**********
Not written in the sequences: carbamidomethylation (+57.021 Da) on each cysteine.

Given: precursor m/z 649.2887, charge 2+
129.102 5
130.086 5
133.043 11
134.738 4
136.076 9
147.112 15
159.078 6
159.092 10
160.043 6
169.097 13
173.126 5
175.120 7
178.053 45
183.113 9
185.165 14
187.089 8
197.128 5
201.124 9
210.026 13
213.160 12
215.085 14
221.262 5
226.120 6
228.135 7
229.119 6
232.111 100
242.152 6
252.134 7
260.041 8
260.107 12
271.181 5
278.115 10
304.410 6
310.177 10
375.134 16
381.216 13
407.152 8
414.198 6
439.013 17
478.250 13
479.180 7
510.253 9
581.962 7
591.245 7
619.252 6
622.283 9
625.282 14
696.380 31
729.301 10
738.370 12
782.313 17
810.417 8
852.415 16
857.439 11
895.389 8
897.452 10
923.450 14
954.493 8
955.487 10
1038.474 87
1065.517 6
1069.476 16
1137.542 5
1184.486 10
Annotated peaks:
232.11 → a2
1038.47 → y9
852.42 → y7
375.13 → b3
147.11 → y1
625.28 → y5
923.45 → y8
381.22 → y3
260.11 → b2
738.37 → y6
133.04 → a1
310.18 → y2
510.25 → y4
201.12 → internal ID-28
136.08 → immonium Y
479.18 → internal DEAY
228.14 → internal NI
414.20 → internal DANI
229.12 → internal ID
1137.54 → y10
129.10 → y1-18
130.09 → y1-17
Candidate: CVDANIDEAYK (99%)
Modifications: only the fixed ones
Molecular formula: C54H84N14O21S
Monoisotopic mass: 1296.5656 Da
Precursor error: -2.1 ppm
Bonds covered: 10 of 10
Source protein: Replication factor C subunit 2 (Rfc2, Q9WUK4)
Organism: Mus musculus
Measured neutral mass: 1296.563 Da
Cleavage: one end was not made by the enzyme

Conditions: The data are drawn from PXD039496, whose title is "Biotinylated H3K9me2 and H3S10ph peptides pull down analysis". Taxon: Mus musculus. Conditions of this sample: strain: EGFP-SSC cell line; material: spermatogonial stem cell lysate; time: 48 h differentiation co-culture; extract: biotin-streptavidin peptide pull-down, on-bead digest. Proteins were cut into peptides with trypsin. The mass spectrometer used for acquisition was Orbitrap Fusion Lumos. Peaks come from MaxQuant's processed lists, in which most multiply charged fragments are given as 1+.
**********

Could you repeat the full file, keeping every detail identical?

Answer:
Not written in the sequences: carbamidomethylation (+57.021 Da) on each cysteine.

Given: precursor m/z 649.2887, charge 2+
129.102 5
130.086 5
133.043 11
134.738 4
136.076 9
147.112 15
159.078 6
159.092 10
160.043 6
169.097 13
173.126 5
175.120 7
178.053 45
183.113 9
185.165 14
187.089 8
197.128 5
201.124 9
210.026 13
213.160 12
215.085 14
221.262 5
226.120 6
228.135 7
229.119 6
232.111 100
242.152 6
252.134 7
260.041 8
260.107 12
271.181 5
278.115 10
304.410 6
310.177 10
375.134 16
381.216 13
407.152 8
414.198 6
439.013 17
478.250 13
479.180 7
510.253 9
581.962 7
591.245 7
619.252 6
622.283 9
625.282 14
696.380 31
729.301 10
738.370 12
782.313 17
810.417 8
852.415 16
857.439 11
895.389 8
897.452 10
923.450 14
954.493 8
955.487 10
1038.474 87
1065.517 6
1069.476 16
1137.542 5
1184.486 10
Annotated peaks:
232.11 → a2
1038.47 → y9
852.42 → y7
375.13 → b3
147.11 → y1
625.28 → y5
923.45 → y8
381.22 → y3
260.11 → b2
738.37 → y6
133.04 → a1
310.18 → y2
510.25 → y4
201.12 → internal ID-28
136.08 → immonium Y
479.18 → internal DEAY
228.14 → internal NI
414.20 → internal DANI
229.12 → internal ID
1137.54 → y10
129.10 → y1-18
130.09 → y1-17
Candidate: CVDANIDEAYK (99%)
Modifications: only the fixed ones
Molecular formula: C54H84N14O21S
Monoisotopic mass: 1296.5656 Da
Precursor error: -2.1 ppm
Bonds covered: 10 of 10
Source protein: Replication factor C subunit 2 (Rfc2, Q9WUK4)
Organism: Mus musculus
Measured neutral mass: 1296.563 Da
Cleavage: one end was not made by the enzyme

Conditions: The data are drawn from PXD039496, whose title is "Biotinylated H3K9me2 and H3S10ph peptides pull down analysis". Taxon: Mus musculus. Conditions of this sample: strain: EGFP-SSC cell line; material: spermatogonial stem cell lysate; time: 48 h differentiation co-culture; extract: biotin-streptavidin peptide pull-down, on-bead digest. Proteins were cut into peptides with trypsin. The mass spectrometer used for acquisition was Orbitrap Fusion Lumos. Peaks come from MaxQuant's processed lists, in which most multiply charged fragments are given as 1+.